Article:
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Memory Grafters and Monuments That Matter

Francis Wadhams Davenport, dressed in an off-the-shoulder dress and with hands crossed, stares directly into the camera in a circa 1860 tintype. Her husband, George, sits next to her, his forearm beneath hers. He joined the 5th Vermont Infantry as a first sergeant after the Civil War began and rose to the rank of captain before his death at the Wilderness on May 5, 1864. A year later, Francis traveled to Virginia and retrieved her husband’s remains.

The poignant story of her journey, accompanied by a modern photograph of the Davenport gravesite in Brandon, Vt., appears in Grafting Memory: Essays on War and Commemoration by Bill Lipke and Bill Mares. Lipke, an art historian, and Mares, a photographer and history teacher, study a number of memorials and their back-stories. In doing so, they raise questions about how the monuments came into existence, and what they mean to us. Though the Civil War looms large in this study due to its staggering total of deaths and an equally staggering number of public and private monuments, other conflicts and countries are represented here.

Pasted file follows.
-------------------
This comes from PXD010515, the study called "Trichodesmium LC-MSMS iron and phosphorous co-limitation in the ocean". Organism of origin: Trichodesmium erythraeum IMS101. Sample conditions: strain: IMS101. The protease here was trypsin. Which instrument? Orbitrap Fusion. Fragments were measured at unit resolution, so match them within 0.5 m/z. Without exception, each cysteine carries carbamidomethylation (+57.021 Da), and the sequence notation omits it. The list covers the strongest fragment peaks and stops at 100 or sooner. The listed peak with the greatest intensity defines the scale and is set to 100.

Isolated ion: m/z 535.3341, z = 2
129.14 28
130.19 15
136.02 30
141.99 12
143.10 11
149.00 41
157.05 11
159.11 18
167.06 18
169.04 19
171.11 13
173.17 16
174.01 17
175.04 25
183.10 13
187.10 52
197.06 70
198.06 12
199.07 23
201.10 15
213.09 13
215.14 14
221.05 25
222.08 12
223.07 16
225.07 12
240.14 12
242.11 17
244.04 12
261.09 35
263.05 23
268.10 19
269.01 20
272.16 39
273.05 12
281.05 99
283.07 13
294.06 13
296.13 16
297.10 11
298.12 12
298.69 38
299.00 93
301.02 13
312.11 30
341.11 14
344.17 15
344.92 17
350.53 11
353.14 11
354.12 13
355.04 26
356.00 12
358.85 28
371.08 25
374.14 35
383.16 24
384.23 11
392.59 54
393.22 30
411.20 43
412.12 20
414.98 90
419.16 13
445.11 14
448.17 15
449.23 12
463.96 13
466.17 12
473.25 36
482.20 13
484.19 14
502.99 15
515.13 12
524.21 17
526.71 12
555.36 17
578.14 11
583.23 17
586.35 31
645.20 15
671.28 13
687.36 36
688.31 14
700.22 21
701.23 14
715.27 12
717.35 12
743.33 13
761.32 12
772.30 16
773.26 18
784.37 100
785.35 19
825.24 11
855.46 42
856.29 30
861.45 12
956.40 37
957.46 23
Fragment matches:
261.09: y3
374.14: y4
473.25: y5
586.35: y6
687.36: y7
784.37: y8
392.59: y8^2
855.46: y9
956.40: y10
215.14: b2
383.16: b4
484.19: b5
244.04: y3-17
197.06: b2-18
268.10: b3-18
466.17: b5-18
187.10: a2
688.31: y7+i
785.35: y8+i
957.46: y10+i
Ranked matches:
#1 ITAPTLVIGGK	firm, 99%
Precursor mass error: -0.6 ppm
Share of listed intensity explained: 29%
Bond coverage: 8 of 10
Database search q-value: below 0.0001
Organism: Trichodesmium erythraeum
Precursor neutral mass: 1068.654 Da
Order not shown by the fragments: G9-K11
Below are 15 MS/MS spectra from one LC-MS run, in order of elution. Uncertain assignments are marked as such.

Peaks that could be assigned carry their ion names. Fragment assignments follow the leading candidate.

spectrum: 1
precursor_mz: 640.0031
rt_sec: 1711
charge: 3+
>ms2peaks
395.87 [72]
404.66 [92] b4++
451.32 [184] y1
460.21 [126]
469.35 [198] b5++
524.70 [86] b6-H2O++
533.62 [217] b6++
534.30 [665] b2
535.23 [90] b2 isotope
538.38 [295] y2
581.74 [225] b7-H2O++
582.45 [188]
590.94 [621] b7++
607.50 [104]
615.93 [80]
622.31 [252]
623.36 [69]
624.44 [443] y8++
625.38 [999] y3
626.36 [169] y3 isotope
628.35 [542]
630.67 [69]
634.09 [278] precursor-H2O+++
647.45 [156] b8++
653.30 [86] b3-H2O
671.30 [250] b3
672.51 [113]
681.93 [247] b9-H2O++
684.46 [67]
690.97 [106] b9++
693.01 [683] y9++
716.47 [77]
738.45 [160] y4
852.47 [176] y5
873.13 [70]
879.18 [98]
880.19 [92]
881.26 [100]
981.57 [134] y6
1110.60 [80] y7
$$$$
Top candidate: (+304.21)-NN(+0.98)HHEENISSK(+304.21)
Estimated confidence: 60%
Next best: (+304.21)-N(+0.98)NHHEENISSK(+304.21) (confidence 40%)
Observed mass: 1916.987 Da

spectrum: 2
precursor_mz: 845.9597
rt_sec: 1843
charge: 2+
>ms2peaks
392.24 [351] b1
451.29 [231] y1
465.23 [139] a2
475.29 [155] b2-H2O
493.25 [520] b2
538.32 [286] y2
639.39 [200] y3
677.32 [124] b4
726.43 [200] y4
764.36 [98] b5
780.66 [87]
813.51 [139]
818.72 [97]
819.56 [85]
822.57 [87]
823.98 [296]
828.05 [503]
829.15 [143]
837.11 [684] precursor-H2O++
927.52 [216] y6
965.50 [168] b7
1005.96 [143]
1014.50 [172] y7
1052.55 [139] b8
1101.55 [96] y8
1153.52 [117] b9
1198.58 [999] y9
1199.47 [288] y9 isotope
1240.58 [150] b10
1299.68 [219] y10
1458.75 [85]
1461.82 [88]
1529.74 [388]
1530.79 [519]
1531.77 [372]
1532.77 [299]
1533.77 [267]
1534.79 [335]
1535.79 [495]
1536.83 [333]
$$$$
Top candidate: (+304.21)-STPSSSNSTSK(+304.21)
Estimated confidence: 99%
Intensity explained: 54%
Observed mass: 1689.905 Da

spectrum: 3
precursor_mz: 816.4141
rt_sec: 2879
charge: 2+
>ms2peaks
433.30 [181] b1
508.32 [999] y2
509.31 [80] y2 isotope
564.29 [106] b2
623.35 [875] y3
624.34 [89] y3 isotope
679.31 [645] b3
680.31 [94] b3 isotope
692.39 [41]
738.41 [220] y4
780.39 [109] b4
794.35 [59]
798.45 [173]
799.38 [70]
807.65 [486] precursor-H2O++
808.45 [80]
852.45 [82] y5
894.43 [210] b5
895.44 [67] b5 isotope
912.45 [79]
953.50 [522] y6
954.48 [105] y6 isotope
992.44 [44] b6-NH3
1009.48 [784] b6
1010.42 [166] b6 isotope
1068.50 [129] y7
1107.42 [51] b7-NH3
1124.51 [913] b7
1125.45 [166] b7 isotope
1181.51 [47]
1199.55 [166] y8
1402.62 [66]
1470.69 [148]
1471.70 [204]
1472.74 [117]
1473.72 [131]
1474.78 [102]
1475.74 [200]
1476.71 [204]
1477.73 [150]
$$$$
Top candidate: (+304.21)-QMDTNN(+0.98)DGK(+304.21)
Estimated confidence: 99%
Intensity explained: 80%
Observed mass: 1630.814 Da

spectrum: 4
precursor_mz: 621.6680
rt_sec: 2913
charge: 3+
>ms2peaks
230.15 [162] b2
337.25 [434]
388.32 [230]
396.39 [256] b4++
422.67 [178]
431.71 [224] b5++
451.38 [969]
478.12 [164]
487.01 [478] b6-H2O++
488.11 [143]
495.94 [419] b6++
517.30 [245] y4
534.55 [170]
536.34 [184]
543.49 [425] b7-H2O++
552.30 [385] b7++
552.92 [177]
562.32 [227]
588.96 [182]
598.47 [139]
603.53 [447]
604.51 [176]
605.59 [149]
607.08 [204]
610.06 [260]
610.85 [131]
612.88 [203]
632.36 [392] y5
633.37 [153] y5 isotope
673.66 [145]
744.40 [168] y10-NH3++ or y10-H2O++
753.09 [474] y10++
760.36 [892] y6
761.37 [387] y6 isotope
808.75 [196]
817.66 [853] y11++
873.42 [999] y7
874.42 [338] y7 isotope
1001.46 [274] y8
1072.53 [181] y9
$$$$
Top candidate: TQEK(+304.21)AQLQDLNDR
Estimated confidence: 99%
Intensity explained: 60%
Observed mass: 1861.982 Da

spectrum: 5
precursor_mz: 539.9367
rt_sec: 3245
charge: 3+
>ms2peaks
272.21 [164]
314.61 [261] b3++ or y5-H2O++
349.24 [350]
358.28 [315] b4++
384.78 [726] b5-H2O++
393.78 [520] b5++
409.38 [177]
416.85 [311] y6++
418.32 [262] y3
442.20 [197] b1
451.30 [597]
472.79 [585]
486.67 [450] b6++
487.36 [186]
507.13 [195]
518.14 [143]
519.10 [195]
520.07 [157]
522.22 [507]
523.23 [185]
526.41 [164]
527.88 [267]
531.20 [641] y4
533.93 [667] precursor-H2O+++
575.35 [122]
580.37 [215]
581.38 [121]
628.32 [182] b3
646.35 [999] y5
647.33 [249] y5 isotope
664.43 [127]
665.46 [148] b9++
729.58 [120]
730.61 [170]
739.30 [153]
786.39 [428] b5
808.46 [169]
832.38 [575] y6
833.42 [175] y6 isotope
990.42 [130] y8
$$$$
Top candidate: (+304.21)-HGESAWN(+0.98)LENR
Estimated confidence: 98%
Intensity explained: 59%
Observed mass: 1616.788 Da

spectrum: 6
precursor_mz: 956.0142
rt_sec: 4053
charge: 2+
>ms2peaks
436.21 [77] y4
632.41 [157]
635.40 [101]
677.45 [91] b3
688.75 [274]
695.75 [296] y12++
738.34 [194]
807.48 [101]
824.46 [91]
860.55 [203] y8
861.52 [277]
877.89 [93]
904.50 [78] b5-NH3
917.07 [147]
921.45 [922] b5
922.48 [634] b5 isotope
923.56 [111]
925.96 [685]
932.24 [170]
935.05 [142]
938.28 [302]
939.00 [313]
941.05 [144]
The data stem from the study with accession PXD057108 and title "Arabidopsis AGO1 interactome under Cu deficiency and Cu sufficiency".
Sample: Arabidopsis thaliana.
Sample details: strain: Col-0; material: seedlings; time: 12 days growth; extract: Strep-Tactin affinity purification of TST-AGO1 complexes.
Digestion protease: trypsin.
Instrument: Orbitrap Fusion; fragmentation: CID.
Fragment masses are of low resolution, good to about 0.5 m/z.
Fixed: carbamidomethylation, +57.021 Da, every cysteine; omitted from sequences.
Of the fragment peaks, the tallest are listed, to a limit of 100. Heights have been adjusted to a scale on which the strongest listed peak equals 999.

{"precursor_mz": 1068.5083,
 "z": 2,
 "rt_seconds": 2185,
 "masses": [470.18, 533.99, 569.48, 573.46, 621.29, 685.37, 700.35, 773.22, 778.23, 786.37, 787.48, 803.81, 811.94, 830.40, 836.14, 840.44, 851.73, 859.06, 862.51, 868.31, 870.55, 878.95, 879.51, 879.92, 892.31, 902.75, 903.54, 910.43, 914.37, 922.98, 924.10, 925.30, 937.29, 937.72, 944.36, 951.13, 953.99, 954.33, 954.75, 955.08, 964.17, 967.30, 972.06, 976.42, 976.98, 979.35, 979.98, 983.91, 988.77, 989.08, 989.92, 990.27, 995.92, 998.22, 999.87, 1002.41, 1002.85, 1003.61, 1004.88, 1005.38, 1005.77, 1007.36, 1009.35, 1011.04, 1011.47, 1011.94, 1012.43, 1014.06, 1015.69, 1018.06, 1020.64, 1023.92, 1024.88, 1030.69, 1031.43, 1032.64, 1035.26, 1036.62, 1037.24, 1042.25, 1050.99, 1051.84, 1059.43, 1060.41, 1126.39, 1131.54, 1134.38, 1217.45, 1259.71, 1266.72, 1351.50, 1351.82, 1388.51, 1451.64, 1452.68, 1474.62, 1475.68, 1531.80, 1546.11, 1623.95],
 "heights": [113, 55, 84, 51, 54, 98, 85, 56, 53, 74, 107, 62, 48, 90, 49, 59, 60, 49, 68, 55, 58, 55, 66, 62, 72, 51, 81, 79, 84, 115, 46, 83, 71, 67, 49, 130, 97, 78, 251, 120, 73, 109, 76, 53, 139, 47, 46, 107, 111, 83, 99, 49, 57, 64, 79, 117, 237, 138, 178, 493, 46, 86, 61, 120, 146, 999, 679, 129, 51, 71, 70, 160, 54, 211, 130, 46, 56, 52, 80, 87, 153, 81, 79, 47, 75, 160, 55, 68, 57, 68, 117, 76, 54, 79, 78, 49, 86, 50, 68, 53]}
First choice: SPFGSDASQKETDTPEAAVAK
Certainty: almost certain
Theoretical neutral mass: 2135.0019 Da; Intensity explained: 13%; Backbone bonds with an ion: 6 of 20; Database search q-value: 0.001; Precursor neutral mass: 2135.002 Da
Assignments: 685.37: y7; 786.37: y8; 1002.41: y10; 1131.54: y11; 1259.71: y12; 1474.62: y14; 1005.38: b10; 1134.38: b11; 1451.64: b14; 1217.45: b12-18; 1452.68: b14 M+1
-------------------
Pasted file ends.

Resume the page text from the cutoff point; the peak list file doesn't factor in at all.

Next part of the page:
The essays remind us that the memorials were the work of veterans and their families who needed to commemorate war as part of a larger understanding of human suffering. Moreover, these monument makers challenge us to contemplate suffering. In this light, the Davenport grave is far more complex than its simple stone obelisk.

One emerges from reading these essays with the firm understanding that these monument makers are indeed memory grafters. Memorials matter. They are as important to us today as they were to those who erected them.

Though Confederate memorials are not within the scope of this work, one will find food for thought as the future of these monuments are debated and decided.

Grafting Memory: Essays on War and Commemoration
By Bill Lipke and Bill Mares
Softcover, 154 pages
Mares Publishing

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